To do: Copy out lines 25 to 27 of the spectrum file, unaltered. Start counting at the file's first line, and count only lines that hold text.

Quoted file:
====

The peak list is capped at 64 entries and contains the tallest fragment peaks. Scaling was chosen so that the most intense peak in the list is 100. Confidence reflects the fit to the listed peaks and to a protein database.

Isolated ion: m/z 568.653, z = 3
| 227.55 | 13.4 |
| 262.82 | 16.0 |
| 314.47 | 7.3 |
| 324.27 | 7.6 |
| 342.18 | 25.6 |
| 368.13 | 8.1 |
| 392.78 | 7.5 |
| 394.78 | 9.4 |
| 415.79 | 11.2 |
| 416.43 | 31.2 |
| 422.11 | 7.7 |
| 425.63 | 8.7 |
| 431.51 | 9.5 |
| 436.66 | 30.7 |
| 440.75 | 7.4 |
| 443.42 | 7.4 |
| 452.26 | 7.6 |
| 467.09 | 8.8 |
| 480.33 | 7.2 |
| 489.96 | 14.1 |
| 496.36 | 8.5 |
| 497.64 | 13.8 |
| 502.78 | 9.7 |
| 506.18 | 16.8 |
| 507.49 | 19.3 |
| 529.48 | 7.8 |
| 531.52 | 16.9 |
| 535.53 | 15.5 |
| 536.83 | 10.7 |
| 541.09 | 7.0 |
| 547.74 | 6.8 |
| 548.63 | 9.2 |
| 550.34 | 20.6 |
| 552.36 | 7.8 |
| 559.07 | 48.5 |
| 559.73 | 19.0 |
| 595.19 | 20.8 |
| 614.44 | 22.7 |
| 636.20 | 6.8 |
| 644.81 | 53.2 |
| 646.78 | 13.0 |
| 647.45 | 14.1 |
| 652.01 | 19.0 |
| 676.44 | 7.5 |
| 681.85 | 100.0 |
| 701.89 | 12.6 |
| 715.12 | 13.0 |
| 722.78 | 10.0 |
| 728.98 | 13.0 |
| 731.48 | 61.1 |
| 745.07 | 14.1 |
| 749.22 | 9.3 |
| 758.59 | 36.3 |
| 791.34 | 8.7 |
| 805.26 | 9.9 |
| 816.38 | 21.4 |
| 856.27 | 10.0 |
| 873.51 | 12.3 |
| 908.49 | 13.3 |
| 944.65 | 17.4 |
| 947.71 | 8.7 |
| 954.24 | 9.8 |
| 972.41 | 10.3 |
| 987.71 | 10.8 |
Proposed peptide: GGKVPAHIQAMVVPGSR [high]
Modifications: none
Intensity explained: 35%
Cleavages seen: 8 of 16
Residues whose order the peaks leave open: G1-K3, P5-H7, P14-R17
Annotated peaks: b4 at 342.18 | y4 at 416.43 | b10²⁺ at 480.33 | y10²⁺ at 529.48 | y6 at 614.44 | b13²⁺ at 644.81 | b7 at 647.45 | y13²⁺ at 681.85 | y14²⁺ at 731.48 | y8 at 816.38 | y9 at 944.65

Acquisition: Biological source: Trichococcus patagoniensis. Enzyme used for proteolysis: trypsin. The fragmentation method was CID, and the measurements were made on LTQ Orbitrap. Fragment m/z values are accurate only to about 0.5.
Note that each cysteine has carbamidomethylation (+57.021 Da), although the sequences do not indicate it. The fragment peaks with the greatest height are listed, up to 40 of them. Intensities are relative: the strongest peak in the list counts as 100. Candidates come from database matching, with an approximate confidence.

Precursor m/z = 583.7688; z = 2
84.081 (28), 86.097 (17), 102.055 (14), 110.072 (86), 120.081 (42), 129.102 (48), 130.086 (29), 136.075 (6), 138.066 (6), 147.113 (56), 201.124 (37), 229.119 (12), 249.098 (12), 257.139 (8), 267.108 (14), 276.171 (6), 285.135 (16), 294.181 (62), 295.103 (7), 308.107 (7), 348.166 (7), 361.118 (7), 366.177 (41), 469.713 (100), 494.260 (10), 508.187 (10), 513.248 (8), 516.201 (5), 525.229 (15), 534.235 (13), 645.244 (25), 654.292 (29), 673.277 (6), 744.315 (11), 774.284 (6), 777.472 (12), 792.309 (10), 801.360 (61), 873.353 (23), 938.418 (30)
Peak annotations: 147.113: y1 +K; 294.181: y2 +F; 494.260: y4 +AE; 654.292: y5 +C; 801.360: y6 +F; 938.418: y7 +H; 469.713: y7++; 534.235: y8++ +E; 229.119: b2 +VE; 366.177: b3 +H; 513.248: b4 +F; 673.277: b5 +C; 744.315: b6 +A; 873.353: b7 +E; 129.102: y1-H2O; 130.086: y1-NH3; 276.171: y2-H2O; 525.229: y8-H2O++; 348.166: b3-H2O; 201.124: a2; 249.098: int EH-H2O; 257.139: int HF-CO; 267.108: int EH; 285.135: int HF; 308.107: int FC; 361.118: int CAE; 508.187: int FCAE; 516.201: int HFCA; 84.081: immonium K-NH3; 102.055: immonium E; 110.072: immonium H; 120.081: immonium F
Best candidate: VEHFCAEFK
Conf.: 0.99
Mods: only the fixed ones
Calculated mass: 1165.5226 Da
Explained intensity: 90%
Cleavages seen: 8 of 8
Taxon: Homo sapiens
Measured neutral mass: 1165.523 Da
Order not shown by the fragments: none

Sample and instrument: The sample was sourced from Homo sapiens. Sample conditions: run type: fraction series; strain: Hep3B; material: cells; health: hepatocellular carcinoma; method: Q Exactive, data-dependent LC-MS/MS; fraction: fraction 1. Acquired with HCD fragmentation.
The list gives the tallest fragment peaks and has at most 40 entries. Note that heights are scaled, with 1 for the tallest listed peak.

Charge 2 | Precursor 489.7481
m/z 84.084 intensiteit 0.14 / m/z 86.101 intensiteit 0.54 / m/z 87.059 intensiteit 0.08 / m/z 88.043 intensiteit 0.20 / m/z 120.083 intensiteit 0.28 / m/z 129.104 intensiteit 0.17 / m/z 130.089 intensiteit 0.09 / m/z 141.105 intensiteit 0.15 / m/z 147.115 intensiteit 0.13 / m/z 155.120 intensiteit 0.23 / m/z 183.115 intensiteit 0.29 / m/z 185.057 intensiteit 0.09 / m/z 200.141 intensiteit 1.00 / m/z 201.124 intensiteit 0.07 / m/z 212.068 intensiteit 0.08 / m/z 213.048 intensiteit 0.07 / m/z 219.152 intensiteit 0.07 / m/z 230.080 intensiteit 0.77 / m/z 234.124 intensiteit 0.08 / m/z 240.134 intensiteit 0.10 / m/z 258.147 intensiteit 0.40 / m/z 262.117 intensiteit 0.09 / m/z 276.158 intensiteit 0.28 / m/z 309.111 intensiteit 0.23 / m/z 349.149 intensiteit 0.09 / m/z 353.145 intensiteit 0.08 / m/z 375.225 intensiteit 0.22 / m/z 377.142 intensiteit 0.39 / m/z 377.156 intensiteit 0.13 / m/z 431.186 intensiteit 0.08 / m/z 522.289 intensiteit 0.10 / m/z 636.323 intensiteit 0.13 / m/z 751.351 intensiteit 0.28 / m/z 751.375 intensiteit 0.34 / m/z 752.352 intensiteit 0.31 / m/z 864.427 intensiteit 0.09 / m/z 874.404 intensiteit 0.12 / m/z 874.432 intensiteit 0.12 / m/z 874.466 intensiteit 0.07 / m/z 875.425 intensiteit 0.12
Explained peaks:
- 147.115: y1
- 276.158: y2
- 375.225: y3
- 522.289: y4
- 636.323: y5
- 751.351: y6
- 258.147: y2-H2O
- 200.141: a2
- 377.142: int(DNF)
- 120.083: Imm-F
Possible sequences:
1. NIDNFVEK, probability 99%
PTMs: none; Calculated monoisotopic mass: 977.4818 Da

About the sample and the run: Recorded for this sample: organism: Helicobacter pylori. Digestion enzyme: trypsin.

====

| 502.78 | 9.7 |
| 506.18 | 16.8 |
| 507.49 | 19.3 |